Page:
DeSnake also claimed that the revamped AlphaBay would have an “Automatic Dispute Resolver” feature, which would resolve conflicts between prospective buyers and vendors in a matter of minutes without needing a third party or moderator. In addition, the marketplace will also have a ranking system of trustworthiness to minimise fraudulent activities.
AlphaBay will also be offering a discussion forum for its marketplace. The administration plans to post the source code for a famous banking trojan and boost the return of its private malware sub-community.
AlphaBay’s reappearance saw a slow start. Despite the confidence shared by DeSnake with increased security features such as AlphaGuard and the decentralisation of AlphaBay, there was a bit of scepticism in the air among vendors and consumers, taking into consideration the actions of law enforcement agencies on the market.
DeSnake found ways to systematise market operations to avoid previous blunders that caused Cazes apprehension.
In the past ten months, because of the recent commotion of takedowns and the disappearance of competing for dark web markets, the recently revitalised DeSnake’s AlphaBay, is on the way to taking over its helm again. To a certain extent, it is said that AlphaBay has already regained the top position.
“Yes, AlphaBay is the #1 darknet marketplace right now,” says DeSnake in a text-based conversation with Wired.
As of April 2022, AlphaBay had more than 30,000 listings registered to the website. Mostly from drugs such as ecstasy, opioids, and meth. In addition to drugs, digital products such as malware, stolen data, social security numbers and credit card details also had thousands of listings. This listing data went up from 500 to 30,000 since last September of 2021.
ASAP, another market with 50,000 listings, gave tight competition to AlphaBay. However, Flashpoint, a cyber-security firm that tracks darknet markets, claimed that ASAP allows vendorS to post multiple listings. According to the data provided by Flashpoint, ASAP had 1000 vendors compared to AlphaBay’s 1,300 lists of active vendors.
Compared to this data, other darknet markets like Archetyp and Incognito had vendors in three digits only. In August 2022, the ASAP admin posted a cryptic message saying the market had been hacked. This gave AlphaBay the upper hand to emerge as a current darknet market leader.
DeSnake anticipates that AlphaBay’s sales have yet to approach the peak it reached in 2017. However, Chainalysis, a blockchain analysis firm, claimed that the new AlphaBay is making $2 million a day.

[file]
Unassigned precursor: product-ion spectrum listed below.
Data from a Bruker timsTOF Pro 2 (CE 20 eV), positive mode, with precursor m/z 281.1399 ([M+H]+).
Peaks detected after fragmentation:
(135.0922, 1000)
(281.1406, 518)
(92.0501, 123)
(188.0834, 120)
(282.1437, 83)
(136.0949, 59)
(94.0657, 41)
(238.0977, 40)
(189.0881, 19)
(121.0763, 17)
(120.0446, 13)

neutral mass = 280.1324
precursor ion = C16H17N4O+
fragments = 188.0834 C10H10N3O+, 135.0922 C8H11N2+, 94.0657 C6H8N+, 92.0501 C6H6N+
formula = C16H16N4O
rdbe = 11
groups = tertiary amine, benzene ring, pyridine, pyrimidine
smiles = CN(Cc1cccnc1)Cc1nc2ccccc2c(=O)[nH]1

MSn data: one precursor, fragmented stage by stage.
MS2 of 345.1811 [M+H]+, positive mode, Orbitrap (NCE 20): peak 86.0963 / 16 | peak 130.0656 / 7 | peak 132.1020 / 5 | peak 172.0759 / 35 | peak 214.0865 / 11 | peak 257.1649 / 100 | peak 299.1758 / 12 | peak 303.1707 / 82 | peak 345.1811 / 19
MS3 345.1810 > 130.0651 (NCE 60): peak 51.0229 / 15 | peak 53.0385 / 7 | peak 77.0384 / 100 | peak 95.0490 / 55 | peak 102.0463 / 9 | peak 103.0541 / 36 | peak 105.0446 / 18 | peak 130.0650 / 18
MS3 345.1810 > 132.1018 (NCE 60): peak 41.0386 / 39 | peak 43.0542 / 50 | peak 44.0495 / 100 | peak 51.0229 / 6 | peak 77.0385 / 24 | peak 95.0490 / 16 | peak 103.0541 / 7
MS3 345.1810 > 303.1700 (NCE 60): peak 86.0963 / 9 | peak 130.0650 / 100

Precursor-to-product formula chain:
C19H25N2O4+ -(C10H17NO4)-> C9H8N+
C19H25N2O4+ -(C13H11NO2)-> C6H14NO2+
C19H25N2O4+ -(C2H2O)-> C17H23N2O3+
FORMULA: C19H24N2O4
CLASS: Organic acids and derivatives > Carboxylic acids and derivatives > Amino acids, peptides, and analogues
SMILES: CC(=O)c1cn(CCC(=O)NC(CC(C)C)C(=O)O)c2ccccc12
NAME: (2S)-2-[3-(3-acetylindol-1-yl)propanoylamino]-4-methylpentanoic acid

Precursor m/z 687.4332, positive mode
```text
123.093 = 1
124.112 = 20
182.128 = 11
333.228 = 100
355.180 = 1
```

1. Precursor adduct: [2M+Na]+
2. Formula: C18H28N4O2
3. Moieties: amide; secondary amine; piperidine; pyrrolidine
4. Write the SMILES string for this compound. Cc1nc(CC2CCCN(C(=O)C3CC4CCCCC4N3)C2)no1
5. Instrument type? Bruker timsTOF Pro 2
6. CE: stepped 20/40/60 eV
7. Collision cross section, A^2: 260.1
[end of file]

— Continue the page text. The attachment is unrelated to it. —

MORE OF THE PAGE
Unlike many other platforms, the new AlphaBay enables users to trade only in Monero, the privacy-focused cryptocurrency, as opposed to Bitcoin, which is easily trackable on the blockchain. It makes it challenging to analyse the annual earnings and may lead to lesser sales per listing as many customers are more inclined to use bitcoin.
AlphayBay’s rapid growth is due to law enforcement agencies’ series of takedowns on various darknet markets. According to the data, nearly ten darknet markets have been brought down since October 2018. For instance, Dark Market, which was on the radar of Europol for a long time, finally got busted early this year. Another example is a Russia-based darknet market known as Hydra, whose servers were confiscated by law enforcement agencies in April this year.
Other markets, like Dark0de and World Market, are believed to pull an exit scam, running away with the user’s money. Markets like White House and Cannazone staged a proper exit, giving users time to withdraw their money.
What’s in the Cards for the Future?
In an upcoming development, DeSnake is focused on testing and finalising the payment system that will essentially replace the present protection and dispute system known as “Alphaguard”. Further, DeSnake will carry the project forward by bringing a strategic marketing team.
DeSnake has announced that he wishes to create a decentralised network that hosts dark web marketplaces over thousands of servers that are a type of encrypted, unseizable BitTorrent to the present marketplaces Napster. He expects to have a beta test of the platform ready at the end of the year and wishes to make a move in 2023.
DeSnake is putting significant effort into making I2P accepted as opposed to Tor. It has not made an impact on the marketplace as anticipated. Other marketplaces, including Bohemia and Libertas, are attempting the same thing, but the adoptions seem slow and not attractive to users and vendors.
AlphaBay has so far weathered DDoS attacks, controversy, and scepticism and is well positioned to become a safe haven for displaced seized darknet vendors.